Does a living will let me tell doctors when to withdraw life support?
Yes. A living will is a document spelling out what kind of medical care a person wants if he or she should have a terminal illness or become incapable of communicating his or her wishes. A living will can set out the kinds of treatment a person does or does not want in any circumstances. This could include telling medical personnel when to maintain life support, when to turn it off, and when not to resuscitate you. If you don’t leave these instructions, someone else will make these decisions for you if you should become incapacitated.
The name of this document, often called a living will, is confusing, since this document isn’t really a will at all. It doesn’t do things a will does, like transfer your property or name guardians for your minor children. Even if you have a living will, you still need a will, or some other estate planning document, to do those things.
The Law Differs per State
Each state has laws about living wills, how they are to be prepared, when they will go into effect, and how your instructions will be applied. Some states require a living will to be witnessed, and sometimes only certain people can act as witnesses; some states have a standard form that is recommended, and some require it to be signed before a notary. Unless your state has a standard form for a living will that fits your circumstances, you might want to get advice on your state’s requirements. In most states, the living will goes into effect when your primary care doctor says you are incapable of making your own decisions. Some states allow you to have a doctor’s order not to resuscitate (called a DNR or Do Not Resuscitate order) in case of an emergency. Emergency personnel in those states will follow the order and not resuscitate you if they are informed of it. In other states the emergency workers will always resuscitate, and your living will instructions apply only once you’ve reached a hospital.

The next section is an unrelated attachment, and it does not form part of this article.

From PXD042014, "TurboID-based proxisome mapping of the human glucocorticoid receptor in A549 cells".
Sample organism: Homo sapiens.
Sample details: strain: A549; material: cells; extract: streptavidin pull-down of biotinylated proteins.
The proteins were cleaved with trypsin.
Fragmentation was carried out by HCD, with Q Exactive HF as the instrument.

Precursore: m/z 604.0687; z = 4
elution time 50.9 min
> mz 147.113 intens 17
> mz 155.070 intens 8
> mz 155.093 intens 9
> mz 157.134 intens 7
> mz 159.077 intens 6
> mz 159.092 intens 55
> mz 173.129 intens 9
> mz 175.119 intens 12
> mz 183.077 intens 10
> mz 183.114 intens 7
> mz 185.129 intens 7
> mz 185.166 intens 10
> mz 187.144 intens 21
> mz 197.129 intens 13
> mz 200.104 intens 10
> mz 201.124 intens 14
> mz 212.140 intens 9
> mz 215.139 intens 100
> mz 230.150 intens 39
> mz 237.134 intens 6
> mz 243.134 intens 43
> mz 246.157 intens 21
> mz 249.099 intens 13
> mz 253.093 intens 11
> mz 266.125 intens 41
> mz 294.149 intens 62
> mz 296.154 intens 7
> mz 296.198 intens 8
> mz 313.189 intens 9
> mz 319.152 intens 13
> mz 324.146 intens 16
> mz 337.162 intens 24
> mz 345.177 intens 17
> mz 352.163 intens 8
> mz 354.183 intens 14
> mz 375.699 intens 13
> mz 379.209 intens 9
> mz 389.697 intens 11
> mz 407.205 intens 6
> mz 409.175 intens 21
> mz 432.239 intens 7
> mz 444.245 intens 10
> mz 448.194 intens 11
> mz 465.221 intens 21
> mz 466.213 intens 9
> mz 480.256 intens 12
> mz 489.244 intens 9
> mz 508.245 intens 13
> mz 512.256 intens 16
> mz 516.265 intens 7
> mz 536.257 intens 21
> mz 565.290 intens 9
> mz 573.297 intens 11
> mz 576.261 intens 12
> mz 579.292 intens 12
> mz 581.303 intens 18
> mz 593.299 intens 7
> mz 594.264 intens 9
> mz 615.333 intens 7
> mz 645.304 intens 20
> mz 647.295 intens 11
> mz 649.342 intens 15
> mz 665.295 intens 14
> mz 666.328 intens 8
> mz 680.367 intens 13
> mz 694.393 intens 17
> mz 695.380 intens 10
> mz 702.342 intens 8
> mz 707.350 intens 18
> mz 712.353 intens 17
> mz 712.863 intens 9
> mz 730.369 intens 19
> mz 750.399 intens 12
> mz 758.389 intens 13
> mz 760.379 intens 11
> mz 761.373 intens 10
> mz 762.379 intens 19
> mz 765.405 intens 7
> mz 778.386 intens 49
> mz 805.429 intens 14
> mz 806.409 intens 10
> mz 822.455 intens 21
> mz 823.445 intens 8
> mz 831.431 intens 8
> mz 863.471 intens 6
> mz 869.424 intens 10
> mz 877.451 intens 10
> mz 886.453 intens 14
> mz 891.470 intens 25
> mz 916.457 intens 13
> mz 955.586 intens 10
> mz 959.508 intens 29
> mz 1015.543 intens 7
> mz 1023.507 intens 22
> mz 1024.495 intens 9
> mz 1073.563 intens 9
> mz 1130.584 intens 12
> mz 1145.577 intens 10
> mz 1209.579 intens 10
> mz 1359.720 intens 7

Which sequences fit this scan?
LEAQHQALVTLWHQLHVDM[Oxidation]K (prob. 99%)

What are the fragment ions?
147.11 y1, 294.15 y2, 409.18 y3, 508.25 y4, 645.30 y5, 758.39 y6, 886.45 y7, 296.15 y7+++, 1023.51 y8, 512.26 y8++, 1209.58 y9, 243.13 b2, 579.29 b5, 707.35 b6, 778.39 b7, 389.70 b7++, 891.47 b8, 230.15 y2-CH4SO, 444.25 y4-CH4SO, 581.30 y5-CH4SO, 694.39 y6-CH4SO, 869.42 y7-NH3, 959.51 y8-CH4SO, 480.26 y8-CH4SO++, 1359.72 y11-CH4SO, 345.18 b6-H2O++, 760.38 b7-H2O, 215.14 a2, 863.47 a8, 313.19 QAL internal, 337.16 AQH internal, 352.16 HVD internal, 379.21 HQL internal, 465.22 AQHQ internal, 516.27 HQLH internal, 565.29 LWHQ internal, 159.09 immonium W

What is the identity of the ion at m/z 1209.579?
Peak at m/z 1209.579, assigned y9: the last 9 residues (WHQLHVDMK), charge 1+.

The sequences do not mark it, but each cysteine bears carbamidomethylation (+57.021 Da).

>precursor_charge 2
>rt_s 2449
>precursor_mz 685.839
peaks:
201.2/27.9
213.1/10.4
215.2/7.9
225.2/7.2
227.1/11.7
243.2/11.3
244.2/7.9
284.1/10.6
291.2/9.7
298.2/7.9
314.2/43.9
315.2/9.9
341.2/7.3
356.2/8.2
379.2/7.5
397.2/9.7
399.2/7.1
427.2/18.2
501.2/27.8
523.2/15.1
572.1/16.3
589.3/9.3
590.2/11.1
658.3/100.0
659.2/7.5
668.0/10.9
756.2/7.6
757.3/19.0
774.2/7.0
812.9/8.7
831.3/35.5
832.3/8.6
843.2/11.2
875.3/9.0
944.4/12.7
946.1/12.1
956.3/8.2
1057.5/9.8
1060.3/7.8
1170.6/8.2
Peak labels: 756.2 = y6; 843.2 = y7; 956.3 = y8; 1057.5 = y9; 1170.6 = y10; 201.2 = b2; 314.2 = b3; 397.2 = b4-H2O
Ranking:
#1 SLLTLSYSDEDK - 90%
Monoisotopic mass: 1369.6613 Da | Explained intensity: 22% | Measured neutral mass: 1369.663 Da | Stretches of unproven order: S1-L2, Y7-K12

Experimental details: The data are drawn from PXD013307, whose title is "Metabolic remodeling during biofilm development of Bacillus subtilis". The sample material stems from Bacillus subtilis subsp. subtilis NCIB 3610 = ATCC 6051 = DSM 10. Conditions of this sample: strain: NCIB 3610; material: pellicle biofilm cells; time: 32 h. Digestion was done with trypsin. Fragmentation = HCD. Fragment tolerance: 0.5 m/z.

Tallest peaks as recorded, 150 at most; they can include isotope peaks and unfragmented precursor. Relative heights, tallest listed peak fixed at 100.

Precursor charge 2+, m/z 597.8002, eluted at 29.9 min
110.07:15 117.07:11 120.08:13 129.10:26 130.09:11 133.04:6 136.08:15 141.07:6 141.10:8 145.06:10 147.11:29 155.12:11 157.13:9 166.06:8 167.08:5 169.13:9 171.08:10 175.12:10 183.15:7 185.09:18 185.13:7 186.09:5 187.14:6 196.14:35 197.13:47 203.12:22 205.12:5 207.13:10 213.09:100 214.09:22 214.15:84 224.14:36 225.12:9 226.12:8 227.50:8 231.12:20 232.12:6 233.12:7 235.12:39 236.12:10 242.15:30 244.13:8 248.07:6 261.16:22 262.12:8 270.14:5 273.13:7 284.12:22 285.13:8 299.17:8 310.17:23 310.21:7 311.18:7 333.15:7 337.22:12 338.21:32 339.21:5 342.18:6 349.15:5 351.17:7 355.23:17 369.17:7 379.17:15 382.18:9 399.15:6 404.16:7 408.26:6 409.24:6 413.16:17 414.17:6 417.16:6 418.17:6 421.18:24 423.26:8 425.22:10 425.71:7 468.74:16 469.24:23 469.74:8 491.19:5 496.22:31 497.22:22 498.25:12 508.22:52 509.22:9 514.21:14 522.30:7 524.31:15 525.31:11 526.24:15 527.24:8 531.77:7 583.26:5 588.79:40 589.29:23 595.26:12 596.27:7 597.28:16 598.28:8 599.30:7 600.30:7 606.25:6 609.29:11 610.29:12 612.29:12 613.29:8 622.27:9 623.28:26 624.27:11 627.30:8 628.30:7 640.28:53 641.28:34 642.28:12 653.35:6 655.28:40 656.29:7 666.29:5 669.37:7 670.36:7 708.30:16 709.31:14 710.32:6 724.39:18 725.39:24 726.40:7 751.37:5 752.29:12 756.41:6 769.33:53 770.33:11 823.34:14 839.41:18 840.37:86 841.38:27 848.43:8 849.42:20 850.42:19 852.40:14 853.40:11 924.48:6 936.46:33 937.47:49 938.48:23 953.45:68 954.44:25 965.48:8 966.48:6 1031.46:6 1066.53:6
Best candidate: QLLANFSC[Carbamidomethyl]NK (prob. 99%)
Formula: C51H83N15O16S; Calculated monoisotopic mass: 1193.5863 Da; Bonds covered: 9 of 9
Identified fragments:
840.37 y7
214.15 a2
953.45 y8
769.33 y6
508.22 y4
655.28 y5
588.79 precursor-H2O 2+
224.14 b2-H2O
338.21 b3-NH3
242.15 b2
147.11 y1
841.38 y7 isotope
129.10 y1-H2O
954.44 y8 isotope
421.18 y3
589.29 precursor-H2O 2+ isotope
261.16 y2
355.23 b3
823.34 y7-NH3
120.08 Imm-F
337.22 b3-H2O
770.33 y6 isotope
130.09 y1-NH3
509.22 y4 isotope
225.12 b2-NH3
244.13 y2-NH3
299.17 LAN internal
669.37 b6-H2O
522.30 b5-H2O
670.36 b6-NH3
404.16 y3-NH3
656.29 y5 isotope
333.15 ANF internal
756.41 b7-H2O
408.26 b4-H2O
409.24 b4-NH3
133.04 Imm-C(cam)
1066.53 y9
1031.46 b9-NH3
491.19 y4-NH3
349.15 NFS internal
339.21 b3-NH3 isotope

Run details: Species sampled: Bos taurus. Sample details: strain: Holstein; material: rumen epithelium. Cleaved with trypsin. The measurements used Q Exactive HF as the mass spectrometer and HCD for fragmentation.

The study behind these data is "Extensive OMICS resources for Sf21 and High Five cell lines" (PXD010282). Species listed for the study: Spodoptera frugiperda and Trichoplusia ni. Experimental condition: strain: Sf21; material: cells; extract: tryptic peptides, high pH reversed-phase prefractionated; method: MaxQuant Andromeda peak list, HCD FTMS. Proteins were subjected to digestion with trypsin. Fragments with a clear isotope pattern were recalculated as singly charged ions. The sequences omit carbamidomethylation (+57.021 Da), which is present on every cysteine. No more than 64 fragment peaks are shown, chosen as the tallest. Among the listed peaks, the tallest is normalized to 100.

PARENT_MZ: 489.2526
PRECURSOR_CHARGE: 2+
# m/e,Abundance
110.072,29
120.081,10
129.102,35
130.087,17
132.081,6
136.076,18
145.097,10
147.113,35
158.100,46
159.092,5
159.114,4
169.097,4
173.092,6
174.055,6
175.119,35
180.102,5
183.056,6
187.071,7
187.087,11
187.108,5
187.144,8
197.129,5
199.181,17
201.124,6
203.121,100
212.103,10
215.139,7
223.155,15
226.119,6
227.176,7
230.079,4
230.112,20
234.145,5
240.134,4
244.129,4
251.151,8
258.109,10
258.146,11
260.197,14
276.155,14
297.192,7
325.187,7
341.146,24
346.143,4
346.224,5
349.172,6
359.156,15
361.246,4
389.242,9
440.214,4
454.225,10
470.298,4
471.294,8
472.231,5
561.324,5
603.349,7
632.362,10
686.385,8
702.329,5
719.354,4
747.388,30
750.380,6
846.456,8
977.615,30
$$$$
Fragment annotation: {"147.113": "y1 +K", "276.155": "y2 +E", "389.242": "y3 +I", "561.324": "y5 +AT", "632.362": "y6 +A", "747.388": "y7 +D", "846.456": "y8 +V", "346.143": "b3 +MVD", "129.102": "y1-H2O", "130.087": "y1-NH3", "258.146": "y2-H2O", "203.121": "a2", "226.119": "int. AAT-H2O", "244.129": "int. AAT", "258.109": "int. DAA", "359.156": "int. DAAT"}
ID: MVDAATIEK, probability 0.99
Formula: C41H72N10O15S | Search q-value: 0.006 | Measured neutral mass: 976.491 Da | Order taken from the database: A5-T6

Durable Power of Attorney - Alternative to a Living Will
There’s also an alternative to a living will called a durable power of attorney (DPA) (also called a power of attorney for health care). Instead of giving instructions about your medical care if you become incapacitated, a DPA names a person you trust to make those decisions for you. One advantage of a DPA is that your representative can make medical decisions based on the most up-to-date treatment information. States have their own requirements for DPAs, including how they must be witnessed, who can witness them, and when they go into effect. (Usually when your doctor says you’re incapacitated.)
These documents aren’t exclusive and you can have both, if you want. In fact, that’s a very good idea. Some states, such as California, have already prepared a standard form that contains both a living will and a DPA. This allows you to state your wishes and decide who will make decisions about anything you haven’t covered in your living will, such as deciding on medication choices, surgery options, or choosing physicians or treatment facilities.